Schon T, Lerm M, Stendahl O (Kalmar County Hospital, Kalmar; and Linkoping University, Linkoping; Sweden). Shortening the short-course therapy: insights into host immunity may contribute to newtreatment strategies for tuberculosis (Review). J Intern Med 2013; 273: 368-382. Achieving global control of tuberculosis (TB) is a great challenge considering the current increase in multidrug resistance and mortality rate. Considerable efforts are therefore being made to develop new effective vaccines, more effective and rapid diagnostic tools as well as new drugs. Shortening the duration of TB treatment with revised regimens and modes of delivery of existing drugs, as well as development of new antimicrobial agents and optimization of the host response with adjuvant immunotherapy could have a profound impact on TB cure rates. Recent data show that chronic worm infection and deficiencies in micronutrients such as vitamin D and arginine are potential areas of intervention to optimize host immunity. Nutritional supplementation to enhance nitric oxide production and vitamin D-mediated effector functions as well as the treatment of worm infection to reduce immunosuppressive effects of regulatory T (Treg) lymphocytes may be more suitable and accessible strategies for highly endemic areas than adjuvant cytokine therapy. In this review, we focus mainly on immune control of human TB, and discuss how current treatment strategies, including immunotherapy and nutritional supplementation, could be optimized to enhance the host response leading to more effective treatment.

  • 37.
    Schoultz, Ida
    et al.
    Linköpings universitet, Institutionen för klinisk och experimentell medicin, Kirurgi. Linköpings universitet, Hälsouniversitetet.
    Carlsson, Anders
    Linköpings universitet, Institutionen för klinisk och experimentell medicin, Kirurgi. Linköpings universitet, Hälsouniversitetet.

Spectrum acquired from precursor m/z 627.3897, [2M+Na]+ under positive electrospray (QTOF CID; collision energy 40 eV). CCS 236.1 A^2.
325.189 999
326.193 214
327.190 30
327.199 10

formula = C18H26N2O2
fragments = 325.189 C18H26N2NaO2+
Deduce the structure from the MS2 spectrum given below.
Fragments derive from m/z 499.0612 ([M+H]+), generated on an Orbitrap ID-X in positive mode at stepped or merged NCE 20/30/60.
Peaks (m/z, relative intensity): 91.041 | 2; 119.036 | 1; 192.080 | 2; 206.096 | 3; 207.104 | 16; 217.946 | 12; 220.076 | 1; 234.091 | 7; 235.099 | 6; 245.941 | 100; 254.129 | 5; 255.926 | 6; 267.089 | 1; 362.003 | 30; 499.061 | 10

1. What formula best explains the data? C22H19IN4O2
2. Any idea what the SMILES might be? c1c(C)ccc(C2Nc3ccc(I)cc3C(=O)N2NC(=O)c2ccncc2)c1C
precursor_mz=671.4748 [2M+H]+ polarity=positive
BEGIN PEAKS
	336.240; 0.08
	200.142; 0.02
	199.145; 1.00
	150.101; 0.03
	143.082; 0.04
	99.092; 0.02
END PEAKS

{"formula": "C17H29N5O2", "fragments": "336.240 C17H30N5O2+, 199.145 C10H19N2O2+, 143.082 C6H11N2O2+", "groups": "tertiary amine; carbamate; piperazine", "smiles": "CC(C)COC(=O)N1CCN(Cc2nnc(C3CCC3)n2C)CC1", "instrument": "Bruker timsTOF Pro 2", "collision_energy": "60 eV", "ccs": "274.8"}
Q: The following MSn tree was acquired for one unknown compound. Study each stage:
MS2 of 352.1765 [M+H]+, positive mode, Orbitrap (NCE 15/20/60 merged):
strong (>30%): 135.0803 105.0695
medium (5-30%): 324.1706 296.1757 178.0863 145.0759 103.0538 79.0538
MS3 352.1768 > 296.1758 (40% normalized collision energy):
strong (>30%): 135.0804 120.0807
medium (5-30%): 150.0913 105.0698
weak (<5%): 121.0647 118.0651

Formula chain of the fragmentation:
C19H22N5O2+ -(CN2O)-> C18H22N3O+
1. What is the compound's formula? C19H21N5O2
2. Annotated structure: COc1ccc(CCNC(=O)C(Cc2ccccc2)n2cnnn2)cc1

Gullberg, Elisabet
    Linköpings universitet, Institutionen för klinisk och experimentell medicin, Kirurgi. Linköpings universitet, Hälsouniversitetet.
    Almer, Sven
    Linköpings universitet, Institutionen för klinisk och experimentell medicin, Gastroenterologi och hepatologi. Linköpings universitet, Hälsouniversitetet. Östergötlands Läns Landsting, Närsjukvården i centrala Östergötland, Endokrin- och magtarmmedicinska kliniken.
    Ström, Magnus
    Linköpings universitet, Institutionen för klinisk och experimentell medicin, Gastroenterologi och hepatologi. Linköpings universitet, Hälsouniversitetet. Östergötlands Läns Landsting, Närsjukvården i centrala Östergötland, Endokrin- och magtarmmedicinska kliniken.
    Lerm, Maria
    Linköpings universitet, Institutionen för klinisk och experimentell medicin, Medicinsk mikrobiologi. Linköpings universitet, Hälsouniversitetet.
    McKay, Derek M.
    Department of Physiology and Biophysics, University of Calgary, Calgary, Canada.
    Rhodes, Jonathan M.
    Department of Medicine, Henry Wellcome Laboratory of Molecular and Cellular Gastroenterology, University of Liverpool, Liverpool, United Kingdom.
    Söderholm, Johan D.
    Linköpings universitet, Institutionen för klinisk och experimentell medicin, Kirurgi. Linköpings universitet, Hälsouniversitetet. Östergötlands Läns Landsting, Kirurgi- och onkologicentrum, Kirurgiska kliniken i Östergötland med verksamhet i Linköping, Norrköping och Motala.